No one in any responsible position in Britain as late as 1940 had any serious intention whatsoever of relinquishing the Empire or surrendering the jewel in His Majesty’s Crown to a rabble of nationalist Indians clad in homespun. But the devastation of World War II meant that only one-half of the phrase could survive: bled, bombed and battered for six years, Britain could divide, but it could no longer rule.
The British – terrorised by German bombing, demoralised by various defeats and large numbers of their soldiers taken prisoner, shaken by the desertion of Indian soldiers and the mutiny of Indian sailors, shivering in the record cold of the winter of 1945-46, crippled by power cuts and factory closures resulting from a post-war coal shortage – were exhausted and in no mood to focus on a distant Empire when their own needs at home were so pressing.
They were also more or less broke: American loans had kept the economy afloat and needed to be repaid, and even India was owed a sizable debt. Overseas commitments were no longer sustainable or particularly popular. Exit was the only viable option: the question was what they would leave behind – one India, two or several fragments?
Britain’s own tactics before and during the war ensured that by the time departure came, the Muslim League had been strengthened enough to sustain its demand for a separate homeland for Muslims, and the prospects of a united India surviving a British exit had essentially faded. Divide et impera had worked too well: a device meant to perpetuate British rule in India ensured a united India could not survive without the British. Two countries was what it would be.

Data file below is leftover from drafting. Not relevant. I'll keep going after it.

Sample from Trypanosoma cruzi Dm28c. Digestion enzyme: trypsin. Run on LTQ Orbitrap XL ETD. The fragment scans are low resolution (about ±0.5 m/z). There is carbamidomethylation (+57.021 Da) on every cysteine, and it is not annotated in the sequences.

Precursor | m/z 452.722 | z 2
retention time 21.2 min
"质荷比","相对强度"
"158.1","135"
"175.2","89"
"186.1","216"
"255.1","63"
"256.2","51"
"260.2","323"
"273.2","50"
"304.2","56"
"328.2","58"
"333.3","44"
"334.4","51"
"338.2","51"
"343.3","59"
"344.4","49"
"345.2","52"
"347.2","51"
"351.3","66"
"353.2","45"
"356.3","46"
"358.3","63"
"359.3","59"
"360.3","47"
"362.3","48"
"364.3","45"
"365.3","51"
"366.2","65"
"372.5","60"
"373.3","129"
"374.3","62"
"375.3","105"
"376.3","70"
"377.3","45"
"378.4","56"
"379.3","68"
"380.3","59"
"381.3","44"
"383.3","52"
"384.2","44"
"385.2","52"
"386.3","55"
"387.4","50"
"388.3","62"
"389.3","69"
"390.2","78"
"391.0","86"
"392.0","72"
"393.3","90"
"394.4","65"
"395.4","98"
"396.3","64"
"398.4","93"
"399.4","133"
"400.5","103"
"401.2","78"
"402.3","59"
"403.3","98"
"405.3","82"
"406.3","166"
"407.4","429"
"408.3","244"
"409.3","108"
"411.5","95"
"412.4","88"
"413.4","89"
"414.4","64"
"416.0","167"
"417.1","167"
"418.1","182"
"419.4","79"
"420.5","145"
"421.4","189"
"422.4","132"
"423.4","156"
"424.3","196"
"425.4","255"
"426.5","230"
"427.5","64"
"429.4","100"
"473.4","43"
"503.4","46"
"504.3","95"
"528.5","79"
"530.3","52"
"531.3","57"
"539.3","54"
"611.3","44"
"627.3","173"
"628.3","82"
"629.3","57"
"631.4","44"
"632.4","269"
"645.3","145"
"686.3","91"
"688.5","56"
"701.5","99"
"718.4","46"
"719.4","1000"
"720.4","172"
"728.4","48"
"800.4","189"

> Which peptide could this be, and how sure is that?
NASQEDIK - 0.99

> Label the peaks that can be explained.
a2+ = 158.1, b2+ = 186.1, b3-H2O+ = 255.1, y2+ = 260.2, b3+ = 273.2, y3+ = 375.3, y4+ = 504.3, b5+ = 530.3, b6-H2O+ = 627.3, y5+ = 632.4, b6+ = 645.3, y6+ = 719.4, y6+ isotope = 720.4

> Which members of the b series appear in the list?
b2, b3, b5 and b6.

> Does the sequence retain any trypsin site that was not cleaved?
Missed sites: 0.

The task of dividing the two nations was assigned to Sir Cyril Radcliffe, a lawyer who had never been to India before and knew nothing of its history, society or traditions. Radcliffe, perspiring profusely in the unfamiliar heat, drew up his maps in less than five weeks, dividing provinces, districts, villages, homes and hearts – and promptly scuttled to Britain, never to return to India. The British Empire simply crumbled in disorder. The British were heedless of the lives that would be lost in their headlong rush to the exits.
The scars of the partition have lasted 70 years, even though India has emerged as a thriving pluralist democracy while Pakistan – splitting into two with the secession of the East as Bangladesh in 1971 – and Bangladesh have encountered difficulties in maintaining democracy. But India’s flourishing democracy of seven decades is no tribute to British rule. It is a bit rich for the British to suppress, exploit, imprison, torture and maim people for 200 years and then celebrate the fact that they are a democracy at the end of it.
If Britain’s greatest accomplishment was the creation of a single political unit called India, fulfilling the aspirations of visionary Indian emperors from Ashoka to Akbar, then its greatest failure must be the shambles of that original Brexit – cutting and running from the land they had claimed to rule for its betterment, leaving behind a million dead, 17 million displaced, billions of rupees of property destroyed, and the flames of communal hatred blazing hotly across the ravaged land. There is no greater indictment of the failures of British rule in India than the tragic manner of its ending.
Shashi Tharoor is an elected member of India’s parliament and chairs its Foreign Affairs Committee. He is the prize-winning author of 16 books, including, most recently, Inglorious Empire: What the British Did To India.
The views expressed in this article are the author’s own and do not necessarily reflect Al Jazeera’s editorial policy.